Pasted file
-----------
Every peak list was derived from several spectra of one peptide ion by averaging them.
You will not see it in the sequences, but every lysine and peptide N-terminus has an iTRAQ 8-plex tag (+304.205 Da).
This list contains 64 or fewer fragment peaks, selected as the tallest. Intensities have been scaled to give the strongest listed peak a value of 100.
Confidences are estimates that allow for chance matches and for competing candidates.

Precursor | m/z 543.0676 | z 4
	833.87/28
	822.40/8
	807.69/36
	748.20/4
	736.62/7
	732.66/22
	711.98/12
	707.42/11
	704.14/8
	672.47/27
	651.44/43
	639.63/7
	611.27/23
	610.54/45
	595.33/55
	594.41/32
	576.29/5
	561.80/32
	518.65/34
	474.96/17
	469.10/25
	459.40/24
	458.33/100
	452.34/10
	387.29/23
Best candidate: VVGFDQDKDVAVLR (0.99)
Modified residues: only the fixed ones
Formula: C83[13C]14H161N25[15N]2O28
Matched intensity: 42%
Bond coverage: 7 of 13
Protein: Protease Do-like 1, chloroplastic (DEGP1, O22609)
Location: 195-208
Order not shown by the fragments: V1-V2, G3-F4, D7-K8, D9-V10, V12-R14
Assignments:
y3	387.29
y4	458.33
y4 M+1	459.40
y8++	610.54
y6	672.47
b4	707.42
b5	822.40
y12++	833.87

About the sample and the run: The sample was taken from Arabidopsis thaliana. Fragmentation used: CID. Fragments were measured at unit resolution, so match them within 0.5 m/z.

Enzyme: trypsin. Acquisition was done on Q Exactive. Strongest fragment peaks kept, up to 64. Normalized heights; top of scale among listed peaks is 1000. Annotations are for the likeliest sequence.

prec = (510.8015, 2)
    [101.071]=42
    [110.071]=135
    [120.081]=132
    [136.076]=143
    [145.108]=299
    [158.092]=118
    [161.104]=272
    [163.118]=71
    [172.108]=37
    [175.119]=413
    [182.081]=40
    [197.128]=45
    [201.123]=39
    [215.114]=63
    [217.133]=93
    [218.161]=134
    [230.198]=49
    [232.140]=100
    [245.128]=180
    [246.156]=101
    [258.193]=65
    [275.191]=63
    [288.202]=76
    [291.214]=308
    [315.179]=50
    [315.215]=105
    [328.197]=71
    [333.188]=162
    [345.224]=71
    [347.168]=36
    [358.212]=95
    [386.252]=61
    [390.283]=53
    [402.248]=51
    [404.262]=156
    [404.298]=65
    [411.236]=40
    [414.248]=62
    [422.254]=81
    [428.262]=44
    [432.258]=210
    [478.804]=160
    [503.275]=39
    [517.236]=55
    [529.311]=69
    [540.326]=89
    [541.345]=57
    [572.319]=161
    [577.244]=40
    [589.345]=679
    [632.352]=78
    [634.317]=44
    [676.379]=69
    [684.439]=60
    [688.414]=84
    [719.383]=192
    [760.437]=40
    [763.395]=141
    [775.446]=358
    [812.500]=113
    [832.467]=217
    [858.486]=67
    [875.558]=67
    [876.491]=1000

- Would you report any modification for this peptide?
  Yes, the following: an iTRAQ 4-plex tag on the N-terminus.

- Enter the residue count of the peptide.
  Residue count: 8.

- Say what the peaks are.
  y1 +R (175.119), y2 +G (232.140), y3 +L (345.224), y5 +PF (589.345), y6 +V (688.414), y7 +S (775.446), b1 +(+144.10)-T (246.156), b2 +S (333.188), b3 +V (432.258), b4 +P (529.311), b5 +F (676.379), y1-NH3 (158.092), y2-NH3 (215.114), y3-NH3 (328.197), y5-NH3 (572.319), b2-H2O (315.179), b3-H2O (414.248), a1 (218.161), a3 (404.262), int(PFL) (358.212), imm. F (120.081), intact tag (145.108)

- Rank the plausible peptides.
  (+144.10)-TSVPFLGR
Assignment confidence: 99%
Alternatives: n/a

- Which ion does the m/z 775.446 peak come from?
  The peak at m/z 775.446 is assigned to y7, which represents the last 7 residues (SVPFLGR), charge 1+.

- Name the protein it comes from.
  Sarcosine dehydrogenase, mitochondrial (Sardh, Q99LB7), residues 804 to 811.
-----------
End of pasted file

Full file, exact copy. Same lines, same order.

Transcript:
Every peak list was derived from several spectra of one peptide ion by averaging them.
You will not see it in the sequences, but every lysine and peptide N-terminus has an iTRAQ 8-plex tag (+304.205 Da).
This list contains 64 or fewer fragment peaks, selected as the tallest. Intensities have been scaled to give the strongest listed peak a value of 100.
Confidences are estimates that allow for chance matches and for competing candidates.

Precursor | m/z 543.0676 | z 4
	833.87/28
	822.40/8
	807.69/36
	748.20/4
	736.62/7
	732.66/22
	711.98/12
	707.42/11
	704.14/8
	672.47/27
	651.44/43
	639.63/7
	611.27/23
	610.54/45
	595.33/55
	594.41/32
	576.29/5
	561.80/32
	518.65/34
	474.96/17
	469.10/25
	459.40/24
	458.33/100
	452.34/10
	387.29/23
Best candidate: VVGFDQDKDVAVLR (0.99)
Modified residues: only the fixed ones
Formula: C83[13C]14H161N25[15N]2O28
Matched intensity: 42%
Bond coverage: 7 of 13
Protein: Protease Do-like 1, chloroplastic (DEGP1, O22609)
Location: 195-208
Order not shown by the fragments: V1-V2, G3-F4, D7-K8, D9-V10, V12-R14
Assignments:
y3	387.29
y4	458.33
y4 M+1	459.40
y8++	610.54
y6	672.47
b4	707.42
b5	822.40
y12++	833.87

About the sample and the run: The sample was taken from Arabidopsis thaliana. Fragmentation used: CID. Fragments were measured at unit resolution, so match them within 0.5 m/z.

Enzyme: trypsin. Acquisition was done on Q Exactive. Strongest fragment peaks kept, up to 64. Normalized heights; top of scale among listed peaks is 1000. Annotations are for the likeliest sequence.

prec = (510.8015, 2)
    [101.071]=42
    [110.071]=135
    [120.081]=132
    [136.076]=143
    [145.108]=299
    [158.092]=118
    [161.104]=272
    [163.118]=71
    [172.108]=37
    [175.119]=413
    [182.081]=40
    [197.128]=45
    [201.123]=39
    [215.114]=63
    [217.133]=93
    [218.161]=134
    [230.198]=49
    [232.140]=100
    [245.128]=180
    [246.156]=101
    [258.193]=65
    [275.191]=63
    [288.202]=76
    [291.214]=308
    [315.179]=50
    [315.215]=105
    [328.197]=71
    [333.188]=162
    [345.224]=71
    [347.168]=36
    [358.212]=95
    [386.252]=61
    [390.283]=53
    [402.248]=51
    [404.262]=156
    [404.298]=65
    [411.236]=40
    [414.248]=62
    [422.254]=81
    [428.262]=44
    [432.258]=210
    [478.804]=160
    [503.275]=39
    [517.236]=55
    [529.311]=69
    [540.326]=89
    [541.345]=57
    [572.319]=161
    [577.244]=40
    [589.345]=679
    [632.352]=78
    [634.317]=44
    [676.379]=69
    [684.439]=60
    [688.414]=84
    [719.383]=192
    [760.437]=40
    [763.395]=141
    [775.446]=358
    [812.500]=113
    [832.467]=217
    [858.486]=67
    [875.558]=67
    [876.491]=1000

- Would you report any modification for this peptide?
  Yes, the following: an iTRAQ 4-plex tag on the N-terminus.

- Enter the residue count of the peptide.
  Residue count: 8.

- Say what the peaks are.
  y1 +R (175.119), y2 +G (232.140), y3 +L (345.224), y5 +PF (589.345), y6 +V (688.414), y7 +S (775.446), b1 +(+144.10)-T (246.156), b2 +S (333.188), b3 +V (432.258), b4 +P (529.311), b5 +F (676.379), y1-NH3 (158.092), y2-NH3 (215.114), y3-NH3 (328.197), y5-NH3 (572.319), b2-H2O (315.179), b3-H2O (414.248), a1 (218.161), a3 (404.262), int(PFL) (358.212), imm. F (120.081), intact tag (145.108)

- Rank the plausible peptides.
  (+144.10)-TSVPFLGR
Assignment confidence: 99%
Alternatives: n/a

- Which ion does the m/z 775.446 peak come from?
  The peak at m/z 775.446 is assigned to y7, which represents the last 7 residues (SVPFLGR), charge 1+.

- Name the protein it comes from.
  Sarcosine dehydrogenase, mitochondrial (Sardh, Q99LB7), residues 804 to 811.